It is undeniable that motivation has an important role to play in reading development and that teachers and classroom contexts can have a large impact on student motivation. According to Grabe (2009), there are four teaching implications regarding the role of motivation in second language (L2) reading. In the following sections, four teaching implications will be illustrated with personal interpretations. Based on that, all implications will be reordered followed by two relevant classroom activities.
Implications for instruction Grabe (2009) proposed four teaching implications regarding the role of motivation in L2 reading development. One is relatively theoretical and the others rely heavily on practice. They can be summarized as:
Motivation can be enhanced in the classroom and teachers can teach for motivation development.
Teachers need to gauge student abilities and ensure that students regularly experience success.
Teachers need to encourage some degree of student autonomy and choice in their instruction as part of engagement in learning.
Teachers need to support students in a range of collaborative activities that build student-student and student-teacher relationships.
Firstly, some teachers have the tendency to think that they do not have a major role in student motivation for reading. This view could not be further from the truth. Teachers need to raise awareness of the fact that motivation can be significantly affected and students need effective motivational support from teachers and the curriculum itself.
Secondly, instructions need to allow successful task outcomes by students on a consistent basis. Student’s self-confidence will be enhanced through positive feedback on tasks and learning progress from their teachers, also through regularly successful experience. In order to achieve that, teachers need to gauge student’s reading competence beforehand and match task difficulty with student abilities. Task difficulty should be set slightly ahead of the student’s current level. As a consequence, the tasks are neither too challenging nor too tedious for the students and they may obtain a sense of achievement through completing slightly challenging but manageable tasks. This implication highlights the opposite effect of success on motivation, that is, motivation may not only facilitate success, but also result from success. It is particularly significant for young learners. In addition to this, teachers should be well balanced between helping students to build up self-confidence and encouraging students to set realistic goals, because students may become demotivated if the goals they set are always unachievable.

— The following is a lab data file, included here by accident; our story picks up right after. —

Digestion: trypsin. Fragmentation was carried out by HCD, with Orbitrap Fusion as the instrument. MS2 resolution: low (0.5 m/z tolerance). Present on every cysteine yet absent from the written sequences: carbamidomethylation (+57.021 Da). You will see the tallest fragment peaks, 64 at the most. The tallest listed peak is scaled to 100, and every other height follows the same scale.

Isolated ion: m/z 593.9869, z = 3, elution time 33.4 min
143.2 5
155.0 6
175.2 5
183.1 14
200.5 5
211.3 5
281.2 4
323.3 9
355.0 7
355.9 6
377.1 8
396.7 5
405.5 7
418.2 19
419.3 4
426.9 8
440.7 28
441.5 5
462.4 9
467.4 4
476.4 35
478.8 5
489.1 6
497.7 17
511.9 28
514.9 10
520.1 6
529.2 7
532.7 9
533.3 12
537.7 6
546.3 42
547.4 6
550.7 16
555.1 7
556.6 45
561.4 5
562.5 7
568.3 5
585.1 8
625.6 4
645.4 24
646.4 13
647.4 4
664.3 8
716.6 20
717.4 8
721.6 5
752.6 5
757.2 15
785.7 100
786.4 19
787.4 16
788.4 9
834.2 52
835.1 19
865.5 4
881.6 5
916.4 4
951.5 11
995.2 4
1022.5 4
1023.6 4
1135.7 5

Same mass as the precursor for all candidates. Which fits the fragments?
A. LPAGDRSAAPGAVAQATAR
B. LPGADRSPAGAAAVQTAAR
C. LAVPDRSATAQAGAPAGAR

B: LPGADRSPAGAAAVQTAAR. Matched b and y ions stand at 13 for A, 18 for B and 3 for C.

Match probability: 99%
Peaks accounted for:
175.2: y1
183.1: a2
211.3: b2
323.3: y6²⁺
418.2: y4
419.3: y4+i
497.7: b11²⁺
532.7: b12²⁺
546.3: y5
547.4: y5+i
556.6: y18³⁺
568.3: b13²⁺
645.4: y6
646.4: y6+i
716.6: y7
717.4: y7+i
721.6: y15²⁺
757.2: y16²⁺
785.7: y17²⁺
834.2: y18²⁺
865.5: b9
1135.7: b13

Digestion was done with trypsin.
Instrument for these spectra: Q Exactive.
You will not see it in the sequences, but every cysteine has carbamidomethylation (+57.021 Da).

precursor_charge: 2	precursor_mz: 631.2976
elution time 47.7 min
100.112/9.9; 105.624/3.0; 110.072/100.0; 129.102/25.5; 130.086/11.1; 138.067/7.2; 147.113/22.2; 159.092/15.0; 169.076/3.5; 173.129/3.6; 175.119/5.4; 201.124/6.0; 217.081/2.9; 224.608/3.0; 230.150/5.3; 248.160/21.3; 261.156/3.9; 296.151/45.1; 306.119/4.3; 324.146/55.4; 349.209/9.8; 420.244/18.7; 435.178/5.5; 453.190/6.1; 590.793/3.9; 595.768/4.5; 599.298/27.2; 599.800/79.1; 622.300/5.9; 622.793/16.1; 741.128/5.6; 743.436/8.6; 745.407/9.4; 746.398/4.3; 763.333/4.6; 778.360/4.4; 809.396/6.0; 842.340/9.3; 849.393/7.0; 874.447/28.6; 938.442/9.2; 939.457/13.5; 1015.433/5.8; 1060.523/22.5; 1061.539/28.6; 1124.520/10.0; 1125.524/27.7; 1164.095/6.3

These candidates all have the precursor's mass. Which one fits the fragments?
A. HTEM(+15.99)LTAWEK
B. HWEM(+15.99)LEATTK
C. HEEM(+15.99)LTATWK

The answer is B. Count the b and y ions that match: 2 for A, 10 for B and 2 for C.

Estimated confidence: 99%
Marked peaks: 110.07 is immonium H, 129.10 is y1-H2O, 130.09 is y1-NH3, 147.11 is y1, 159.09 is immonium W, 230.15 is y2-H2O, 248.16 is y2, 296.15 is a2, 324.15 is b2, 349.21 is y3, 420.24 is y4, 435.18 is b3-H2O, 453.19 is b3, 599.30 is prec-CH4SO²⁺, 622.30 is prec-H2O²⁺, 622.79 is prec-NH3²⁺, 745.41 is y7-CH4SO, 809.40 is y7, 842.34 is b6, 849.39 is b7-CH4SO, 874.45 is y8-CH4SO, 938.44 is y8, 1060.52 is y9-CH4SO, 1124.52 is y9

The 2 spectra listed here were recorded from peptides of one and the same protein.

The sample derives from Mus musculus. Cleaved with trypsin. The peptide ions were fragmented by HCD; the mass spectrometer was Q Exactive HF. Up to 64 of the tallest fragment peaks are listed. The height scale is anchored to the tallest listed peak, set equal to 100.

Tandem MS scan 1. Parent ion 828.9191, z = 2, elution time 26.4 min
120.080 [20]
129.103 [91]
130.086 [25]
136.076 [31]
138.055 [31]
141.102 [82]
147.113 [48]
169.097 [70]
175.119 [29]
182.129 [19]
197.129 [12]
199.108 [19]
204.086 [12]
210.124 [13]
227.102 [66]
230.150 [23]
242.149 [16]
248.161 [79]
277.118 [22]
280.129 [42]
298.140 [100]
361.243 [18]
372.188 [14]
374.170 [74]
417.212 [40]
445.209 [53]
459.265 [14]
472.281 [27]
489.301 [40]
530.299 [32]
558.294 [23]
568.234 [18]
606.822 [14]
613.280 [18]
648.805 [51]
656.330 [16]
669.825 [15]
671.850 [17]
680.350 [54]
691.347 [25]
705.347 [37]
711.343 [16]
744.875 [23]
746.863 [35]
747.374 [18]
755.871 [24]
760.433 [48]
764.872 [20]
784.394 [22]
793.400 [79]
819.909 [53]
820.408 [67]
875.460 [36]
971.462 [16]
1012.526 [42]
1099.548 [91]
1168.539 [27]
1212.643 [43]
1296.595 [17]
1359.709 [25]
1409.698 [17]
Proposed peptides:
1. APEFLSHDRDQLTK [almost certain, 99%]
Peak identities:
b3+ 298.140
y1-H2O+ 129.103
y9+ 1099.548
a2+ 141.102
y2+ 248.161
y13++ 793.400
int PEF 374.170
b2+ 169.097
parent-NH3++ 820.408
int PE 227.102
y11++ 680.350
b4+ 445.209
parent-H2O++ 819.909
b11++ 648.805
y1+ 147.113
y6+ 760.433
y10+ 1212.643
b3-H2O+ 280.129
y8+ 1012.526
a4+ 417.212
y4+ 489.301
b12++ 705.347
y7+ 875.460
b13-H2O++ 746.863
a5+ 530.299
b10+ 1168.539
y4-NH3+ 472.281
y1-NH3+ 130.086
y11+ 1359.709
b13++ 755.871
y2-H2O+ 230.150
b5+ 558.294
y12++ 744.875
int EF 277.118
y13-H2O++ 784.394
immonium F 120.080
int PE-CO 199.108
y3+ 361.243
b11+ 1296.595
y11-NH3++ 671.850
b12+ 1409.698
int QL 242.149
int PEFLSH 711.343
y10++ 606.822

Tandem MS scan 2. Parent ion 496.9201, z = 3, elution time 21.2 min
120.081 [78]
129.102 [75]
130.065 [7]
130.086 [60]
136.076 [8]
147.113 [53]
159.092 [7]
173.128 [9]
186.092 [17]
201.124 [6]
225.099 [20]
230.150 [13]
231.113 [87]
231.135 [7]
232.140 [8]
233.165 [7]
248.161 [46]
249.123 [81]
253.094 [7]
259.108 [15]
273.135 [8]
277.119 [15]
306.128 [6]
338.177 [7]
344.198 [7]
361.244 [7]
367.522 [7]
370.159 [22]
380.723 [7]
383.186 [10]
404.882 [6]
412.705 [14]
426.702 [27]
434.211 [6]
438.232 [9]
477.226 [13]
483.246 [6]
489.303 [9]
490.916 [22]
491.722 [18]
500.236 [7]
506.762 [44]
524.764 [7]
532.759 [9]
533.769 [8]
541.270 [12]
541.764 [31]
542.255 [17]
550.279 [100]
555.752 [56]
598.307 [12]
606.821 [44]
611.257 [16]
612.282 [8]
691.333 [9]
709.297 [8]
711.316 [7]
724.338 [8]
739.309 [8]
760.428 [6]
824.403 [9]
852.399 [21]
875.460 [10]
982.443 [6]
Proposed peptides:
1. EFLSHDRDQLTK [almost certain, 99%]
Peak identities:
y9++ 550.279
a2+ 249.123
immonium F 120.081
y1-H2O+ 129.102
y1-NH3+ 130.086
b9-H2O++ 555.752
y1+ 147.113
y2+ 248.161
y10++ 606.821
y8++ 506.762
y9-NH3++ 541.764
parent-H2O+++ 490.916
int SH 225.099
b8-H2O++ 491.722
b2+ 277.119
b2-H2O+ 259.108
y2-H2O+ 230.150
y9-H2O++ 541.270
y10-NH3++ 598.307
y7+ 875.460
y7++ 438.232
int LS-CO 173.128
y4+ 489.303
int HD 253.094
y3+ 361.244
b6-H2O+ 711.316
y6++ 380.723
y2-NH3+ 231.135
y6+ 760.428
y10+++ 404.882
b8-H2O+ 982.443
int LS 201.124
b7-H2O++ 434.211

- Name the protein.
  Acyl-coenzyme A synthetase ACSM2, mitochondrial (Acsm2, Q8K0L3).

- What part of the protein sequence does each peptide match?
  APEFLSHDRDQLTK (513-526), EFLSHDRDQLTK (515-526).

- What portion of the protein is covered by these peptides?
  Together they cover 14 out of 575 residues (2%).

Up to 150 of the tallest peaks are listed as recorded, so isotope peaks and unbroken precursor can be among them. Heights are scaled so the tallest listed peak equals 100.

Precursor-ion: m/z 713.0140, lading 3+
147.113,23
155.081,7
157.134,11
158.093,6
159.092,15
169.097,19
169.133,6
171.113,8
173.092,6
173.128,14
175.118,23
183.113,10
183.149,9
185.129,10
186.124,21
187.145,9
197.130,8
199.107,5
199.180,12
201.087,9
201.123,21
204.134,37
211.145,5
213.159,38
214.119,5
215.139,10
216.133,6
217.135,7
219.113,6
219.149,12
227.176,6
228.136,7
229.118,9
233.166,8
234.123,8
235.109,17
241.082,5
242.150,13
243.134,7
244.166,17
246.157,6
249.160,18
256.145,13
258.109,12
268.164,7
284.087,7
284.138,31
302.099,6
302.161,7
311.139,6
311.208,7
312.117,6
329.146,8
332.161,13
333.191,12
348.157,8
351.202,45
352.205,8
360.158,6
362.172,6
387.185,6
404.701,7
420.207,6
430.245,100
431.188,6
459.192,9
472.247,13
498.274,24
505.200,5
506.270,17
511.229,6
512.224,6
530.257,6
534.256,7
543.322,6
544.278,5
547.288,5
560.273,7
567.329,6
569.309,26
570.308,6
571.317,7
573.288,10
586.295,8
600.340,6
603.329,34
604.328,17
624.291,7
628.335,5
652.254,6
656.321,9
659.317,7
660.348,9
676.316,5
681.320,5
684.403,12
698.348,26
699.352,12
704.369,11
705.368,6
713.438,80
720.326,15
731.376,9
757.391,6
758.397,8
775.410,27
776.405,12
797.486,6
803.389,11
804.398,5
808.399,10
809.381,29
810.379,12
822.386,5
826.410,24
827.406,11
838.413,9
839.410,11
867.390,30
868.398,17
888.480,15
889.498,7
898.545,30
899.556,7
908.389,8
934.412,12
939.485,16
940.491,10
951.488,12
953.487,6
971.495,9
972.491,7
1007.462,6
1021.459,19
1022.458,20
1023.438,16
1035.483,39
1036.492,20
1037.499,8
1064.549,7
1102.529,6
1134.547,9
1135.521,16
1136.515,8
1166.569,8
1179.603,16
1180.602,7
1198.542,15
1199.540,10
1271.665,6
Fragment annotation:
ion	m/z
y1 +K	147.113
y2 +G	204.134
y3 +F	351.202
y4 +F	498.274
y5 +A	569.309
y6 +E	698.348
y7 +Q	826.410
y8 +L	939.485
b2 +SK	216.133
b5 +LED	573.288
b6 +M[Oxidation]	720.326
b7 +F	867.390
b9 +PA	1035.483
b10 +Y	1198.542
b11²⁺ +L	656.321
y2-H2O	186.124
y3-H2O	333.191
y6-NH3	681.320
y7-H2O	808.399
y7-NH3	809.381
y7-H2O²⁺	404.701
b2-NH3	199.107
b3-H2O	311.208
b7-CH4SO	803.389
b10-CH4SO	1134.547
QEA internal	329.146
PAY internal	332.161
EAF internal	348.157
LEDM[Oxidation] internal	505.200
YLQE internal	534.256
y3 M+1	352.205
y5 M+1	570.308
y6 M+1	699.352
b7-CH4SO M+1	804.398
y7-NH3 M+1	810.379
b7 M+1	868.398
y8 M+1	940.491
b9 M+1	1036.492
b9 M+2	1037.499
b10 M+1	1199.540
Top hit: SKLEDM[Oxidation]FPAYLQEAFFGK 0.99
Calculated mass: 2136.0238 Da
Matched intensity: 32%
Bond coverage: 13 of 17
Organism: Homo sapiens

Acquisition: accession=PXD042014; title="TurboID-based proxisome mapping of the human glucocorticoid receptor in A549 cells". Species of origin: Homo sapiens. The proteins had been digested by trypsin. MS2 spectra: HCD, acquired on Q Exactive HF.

Thirdly, teachers need to promote student autonomy. In order to encourage autonomous learning, for instance, teachers can try to gain some information about student’s personal reading interest, and based on that, they can introduce new books or reading materials to students to encourage extensive reading. Moreover, it is beneficial to encourage student autonomy by providing choices when set reading tasks. In other words, to get students involved in decision-making related to reading tasks and learning goals.
Lastly, teachers need to support student collaboration. Collaborative learning facilitates student motivation and learning efficiency. According to the concept of the zone of proximal development, which proposed by Vygotsky (1978), cooperative learning is an effective way of developing skills and strategies, meanwhile, providing appropriate assistance will give students a “boost” to achieve a particular task. This implication makes it quite crucial to create a pleasant environment and establish a good rapport between teachers and students, and peer students. Because it would be beneficial to promote students’ L2 development if they could regard classroom as a safe place for making mistakes, exposing learning weaknesses, and